On the ocean side is the Human Rights Monument (pictured above), where a curving stone walkway embedded in bright green grass leads visitors along a long, sombre grey wall of etched names—Green Island’s prisoners. The length of incarceration—or if they died by execution—is carved beneath each name. The mere profusion of names is grief-inducing. Against the sound of crashing waves, we fell into silence as we took in the names surrounding us.
French critic Hélène Cixous speaks of “the desire to speak in a language that heals as much as it separates. Fiction writer Carole Maso says this desire is narrative itself.
Taiwan’s White Terror era was marked by two narratives—what the Kuomintang government said was true and what the people experienced. Green Island was an attempt to bring a narrative of Taiwan into “a language that heals” by building out of scraps and stones and government-enforced silences a breathing world of colour and muscle and breath. Green Island is the story of a family in Taiwan surviving under martial law and the authoritarian government of Chiang Kai Shek despite attempts to turn citizen against citizen, friend against friend, child against parent.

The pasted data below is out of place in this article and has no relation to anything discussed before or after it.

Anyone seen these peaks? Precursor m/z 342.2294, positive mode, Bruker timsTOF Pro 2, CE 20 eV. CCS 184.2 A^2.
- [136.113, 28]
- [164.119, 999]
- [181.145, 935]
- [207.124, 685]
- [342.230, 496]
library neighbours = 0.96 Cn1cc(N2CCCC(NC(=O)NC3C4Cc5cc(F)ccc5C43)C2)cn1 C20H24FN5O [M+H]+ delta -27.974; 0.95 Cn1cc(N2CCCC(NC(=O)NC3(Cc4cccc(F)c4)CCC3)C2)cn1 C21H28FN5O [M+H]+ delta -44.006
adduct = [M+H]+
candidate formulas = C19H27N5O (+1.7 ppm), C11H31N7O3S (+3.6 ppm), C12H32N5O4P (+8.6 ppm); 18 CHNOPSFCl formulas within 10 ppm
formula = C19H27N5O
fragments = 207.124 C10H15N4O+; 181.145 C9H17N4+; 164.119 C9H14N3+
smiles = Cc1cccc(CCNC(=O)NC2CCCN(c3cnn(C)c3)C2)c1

For decades, the Taiwanese had their lived experiences of the era labelled as lies or sedition. For example, one woman I interviewed said her KMT-supporting friends and colleagues called her experience of Taiwan’s 1947 2-28 Massacre a fiction made up by the Taiwanese. This idea of history’s erasure came up in many of my interviews with survivors and relatives of survivors.
Silence, what will not or cannot be spoken, became a theme of the novel. Green Island’s narrator says of the 2-28 Massacre: “The event had not even existed until I’d heard the story. It happened this way for each of us, one by one, across the island, a structure suddenly exploding onto the placid empty plain of our history.”